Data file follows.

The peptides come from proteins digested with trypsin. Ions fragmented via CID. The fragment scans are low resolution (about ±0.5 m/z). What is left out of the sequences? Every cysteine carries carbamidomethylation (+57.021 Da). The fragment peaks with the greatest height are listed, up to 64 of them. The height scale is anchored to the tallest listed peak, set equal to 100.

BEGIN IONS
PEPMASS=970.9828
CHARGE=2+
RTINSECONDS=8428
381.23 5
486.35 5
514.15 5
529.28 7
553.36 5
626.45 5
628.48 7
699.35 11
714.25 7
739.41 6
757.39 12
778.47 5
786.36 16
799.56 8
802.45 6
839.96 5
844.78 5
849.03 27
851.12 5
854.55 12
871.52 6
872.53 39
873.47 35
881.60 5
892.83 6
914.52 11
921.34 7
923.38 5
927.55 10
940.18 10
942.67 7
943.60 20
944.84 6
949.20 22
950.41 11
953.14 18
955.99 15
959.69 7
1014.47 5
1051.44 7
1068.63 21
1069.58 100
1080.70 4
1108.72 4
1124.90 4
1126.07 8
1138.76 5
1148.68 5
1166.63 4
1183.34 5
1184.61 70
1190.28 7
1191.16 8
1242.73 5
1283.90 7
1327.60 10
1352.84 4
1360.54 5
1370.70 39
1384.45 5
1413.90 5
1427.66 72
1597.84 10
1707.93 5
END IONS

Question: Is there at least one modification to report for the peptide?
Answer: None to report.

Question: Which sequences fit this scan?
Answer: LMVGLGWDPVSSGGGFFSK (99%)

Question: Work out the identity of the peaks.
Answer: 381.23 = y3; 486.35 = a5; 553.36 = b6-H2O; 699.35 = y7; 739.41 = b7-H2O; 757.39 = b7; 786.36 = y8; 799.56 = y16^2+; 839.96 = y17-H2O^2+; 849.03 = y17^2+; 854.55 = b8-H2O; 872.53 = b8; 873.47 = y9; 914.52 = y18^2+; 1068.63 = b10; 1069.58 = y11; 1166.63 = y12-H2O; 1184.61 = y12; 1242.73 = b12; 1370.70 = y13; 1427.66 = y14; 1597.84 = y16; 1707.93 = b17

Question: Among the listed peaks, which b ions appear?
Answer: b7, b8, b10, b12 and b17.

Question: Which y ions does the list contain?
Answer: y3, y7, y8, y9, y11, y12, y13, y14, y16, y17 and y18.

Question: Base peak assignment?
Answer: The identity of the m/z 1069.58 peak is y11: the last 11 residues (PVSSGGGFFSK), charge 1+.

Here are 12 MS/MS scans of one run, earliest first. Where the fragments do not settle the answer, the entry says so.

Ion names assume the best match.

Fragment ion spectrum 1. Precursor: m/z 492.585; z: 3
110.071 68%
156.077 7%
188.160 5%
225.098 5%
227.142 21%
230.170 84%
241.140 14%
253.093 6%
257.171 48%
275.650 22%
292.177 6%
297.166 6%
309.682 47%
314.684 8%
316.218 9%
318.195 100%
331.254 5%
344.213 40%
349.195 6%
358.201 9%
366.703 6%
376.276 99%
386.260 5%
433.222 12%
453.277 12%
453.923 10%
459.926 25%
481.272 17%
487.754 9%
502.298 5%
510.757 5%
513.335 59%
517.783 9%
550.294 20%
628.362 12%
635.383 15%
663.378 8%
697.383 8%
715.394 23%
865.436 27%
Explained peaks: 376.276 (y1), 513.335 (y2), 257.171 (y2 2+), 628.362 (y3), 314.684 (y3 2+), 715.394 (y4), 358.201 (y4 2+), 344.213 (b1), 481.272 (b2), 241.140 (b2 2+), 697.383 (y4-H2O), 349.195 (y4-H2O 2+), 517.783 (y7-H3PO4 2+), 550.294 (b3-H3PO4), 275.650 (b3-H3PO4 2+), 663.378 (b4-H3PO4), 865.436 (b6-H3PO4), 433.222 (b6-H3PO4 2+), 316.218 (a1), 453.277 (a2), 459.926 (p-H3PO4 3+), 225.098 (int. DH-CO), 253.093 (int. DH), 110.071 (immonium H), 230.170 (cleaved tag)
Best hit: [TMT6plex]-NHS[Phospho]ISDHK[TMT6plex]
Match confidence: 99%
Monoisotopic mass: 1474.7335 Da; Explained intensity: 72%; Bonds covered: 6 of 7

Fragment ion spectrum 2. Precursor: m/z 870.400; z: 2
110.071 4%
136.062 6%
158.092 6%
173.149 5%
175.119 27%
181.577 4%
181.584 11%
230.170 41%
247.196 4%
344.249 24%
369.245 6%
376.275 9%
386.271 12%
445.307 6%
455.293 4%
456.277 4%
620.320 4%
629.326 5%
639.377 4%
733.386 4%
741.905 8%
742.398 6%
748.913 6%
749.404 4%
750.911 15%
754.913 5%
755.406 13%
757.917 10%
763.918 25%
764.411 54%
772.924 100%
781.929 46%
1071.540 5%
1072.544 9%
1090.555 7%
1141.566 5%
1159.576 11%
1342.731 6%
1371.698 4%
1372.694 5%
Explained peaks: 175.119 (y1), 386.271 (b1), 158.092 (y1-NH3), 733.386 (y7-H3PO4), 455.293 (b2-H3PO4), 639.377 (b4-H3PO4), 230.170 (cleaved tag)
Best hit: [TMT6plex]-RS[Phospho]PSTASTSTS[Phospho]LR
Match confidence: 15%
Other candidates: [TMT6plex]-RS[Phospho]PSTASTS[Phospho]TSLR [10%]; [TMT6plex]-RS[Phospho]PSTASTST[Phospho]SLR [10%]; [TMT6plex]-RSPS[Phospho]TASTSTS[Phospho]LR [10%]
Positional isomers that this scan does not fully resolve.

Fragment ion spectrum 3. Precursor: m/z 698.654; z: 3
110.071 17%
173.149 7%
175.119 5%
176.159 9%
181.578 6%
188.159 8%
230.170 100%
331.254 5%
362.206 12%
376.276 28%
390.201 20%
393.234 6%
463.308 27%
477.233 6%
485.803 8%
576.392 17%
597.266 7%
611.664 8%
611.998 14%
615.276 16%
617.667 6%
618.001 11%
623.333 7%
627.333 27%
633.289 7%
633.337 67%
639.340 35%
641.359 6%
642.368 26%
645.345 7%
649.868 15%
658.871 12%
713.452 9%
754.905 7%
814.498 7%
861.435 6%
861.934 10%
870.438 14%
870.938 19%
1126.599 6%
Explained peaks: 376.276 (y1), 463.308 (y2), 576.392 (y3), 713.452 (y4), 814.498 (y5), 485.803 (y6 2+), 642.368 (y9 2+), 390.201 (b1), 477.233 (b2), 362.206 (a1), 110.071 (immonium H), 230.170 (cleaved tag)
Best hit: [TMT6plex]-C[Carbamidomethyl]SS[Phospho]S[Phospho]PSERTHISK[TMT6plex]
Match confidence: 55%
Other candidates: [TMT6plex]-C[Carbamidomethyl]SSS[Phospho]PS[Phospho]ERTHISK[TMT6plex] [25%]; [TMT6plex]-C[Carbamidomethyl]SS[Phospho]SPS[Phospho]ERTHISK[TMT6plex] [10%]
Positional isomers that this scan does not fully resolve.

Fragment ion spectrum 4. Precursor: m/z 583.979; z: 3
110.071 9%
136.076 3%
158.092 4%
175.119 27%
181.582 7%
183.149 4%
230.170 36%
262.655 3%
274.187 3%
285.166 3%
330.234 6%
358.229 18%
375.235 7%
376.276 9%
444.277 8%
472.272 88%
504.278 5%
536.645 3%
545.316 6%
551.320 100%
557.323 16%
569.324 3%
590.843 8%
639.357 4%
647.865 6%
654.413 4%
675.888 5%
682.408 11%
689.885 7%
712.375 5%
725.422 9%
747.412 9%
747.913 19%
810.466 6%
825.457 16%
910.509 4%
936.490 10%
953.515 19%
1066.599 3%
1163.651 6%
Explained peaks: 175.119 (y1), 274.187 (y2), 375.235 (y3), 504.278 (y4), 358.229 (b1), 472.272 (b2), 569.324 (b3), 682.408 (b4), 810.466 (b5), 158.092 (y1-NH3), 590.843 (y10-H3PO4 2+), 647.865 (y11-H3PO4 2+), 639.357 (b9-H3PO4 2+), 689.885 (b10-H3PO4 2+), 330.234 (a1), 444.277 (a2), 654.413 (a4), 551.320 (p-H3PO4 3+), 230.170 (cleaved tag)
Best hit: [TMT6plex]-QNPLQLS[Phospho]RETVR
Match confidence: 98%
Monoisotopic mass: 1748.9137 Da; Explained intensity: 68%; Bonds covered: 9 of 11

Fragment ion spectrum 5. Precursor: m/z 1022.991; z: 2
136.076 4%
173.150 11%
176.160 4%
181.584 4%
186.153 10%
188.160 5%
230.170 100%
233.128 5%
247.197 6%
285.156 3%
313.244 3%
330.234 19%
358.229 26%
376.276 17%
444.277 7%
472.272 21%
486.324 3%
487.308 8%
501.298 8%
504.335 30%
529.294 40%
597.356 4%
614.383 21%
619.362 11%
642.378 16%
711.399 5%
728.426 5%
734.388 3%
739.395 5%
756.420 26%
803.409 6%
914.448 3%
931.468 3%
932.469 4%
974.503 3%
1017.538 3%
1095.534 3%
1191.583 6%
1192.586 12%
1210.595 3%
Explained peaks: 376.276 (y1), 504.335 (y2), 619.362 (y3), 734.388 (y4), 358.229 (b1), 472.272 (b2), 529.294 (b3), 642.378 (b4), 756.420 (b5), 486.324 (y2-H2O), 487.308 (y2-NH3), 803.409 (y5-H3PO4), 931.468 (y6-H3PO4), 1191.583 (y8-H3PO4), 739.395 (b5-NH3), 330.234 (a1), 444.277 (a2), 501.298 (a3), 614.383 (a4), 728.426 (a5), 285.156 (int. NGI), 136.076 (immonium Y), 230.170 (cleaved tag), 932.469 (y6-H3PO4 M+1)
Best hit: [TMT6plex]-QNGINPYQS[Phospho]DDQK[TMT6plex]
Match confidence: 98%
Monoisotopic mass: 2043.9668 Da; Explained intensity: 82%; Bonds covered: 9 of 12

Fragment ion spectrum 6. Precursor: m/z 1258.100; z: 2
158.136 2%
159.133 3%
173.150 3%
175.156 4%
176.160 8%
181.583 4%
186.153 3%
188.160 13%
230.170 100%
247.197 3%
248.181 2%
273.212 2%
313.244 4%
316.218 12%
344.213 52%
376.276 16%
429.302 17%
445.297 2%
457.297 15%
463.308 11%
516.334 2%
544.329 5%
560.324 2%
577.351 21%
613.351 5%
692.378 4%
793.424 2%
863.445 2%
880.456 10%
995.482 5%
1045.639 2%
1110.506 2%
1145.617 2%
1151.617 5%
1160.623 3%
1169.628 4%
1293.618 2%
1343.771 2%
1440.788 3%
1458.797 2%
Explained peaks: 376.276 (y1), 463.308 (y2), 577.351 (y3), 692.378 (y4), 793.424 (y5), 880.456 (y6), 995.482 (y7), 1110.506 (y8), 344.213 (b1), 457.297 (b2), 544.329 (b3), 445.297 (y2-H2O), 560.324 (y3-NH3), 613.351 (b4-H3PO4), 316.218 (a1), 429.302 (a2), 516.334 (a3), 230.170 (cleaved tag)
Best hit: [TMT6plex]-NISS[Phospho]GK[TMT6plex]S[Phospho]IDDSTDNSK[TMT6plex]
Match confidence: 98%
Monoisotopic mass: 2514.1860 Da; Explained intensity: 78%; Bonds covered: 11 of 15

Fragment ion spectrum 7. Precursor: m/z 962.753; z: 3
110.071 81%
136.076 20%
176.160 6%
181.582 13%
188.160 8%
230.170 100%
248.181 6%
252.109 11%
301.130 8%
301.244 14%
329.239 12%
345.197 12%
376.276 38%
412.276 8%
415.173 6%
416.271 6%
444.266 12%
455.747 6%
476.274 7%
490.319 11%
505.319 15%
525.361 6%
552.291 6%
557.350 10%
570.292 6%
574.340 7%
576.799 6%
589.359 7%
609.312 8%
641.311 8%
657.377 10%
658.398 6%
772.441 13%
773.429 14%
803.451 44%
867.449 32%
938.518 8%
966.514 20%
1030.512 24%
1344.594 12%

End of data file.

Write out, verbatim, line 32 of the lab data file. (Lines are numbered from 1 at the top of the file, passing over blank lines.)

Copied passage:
921.34 7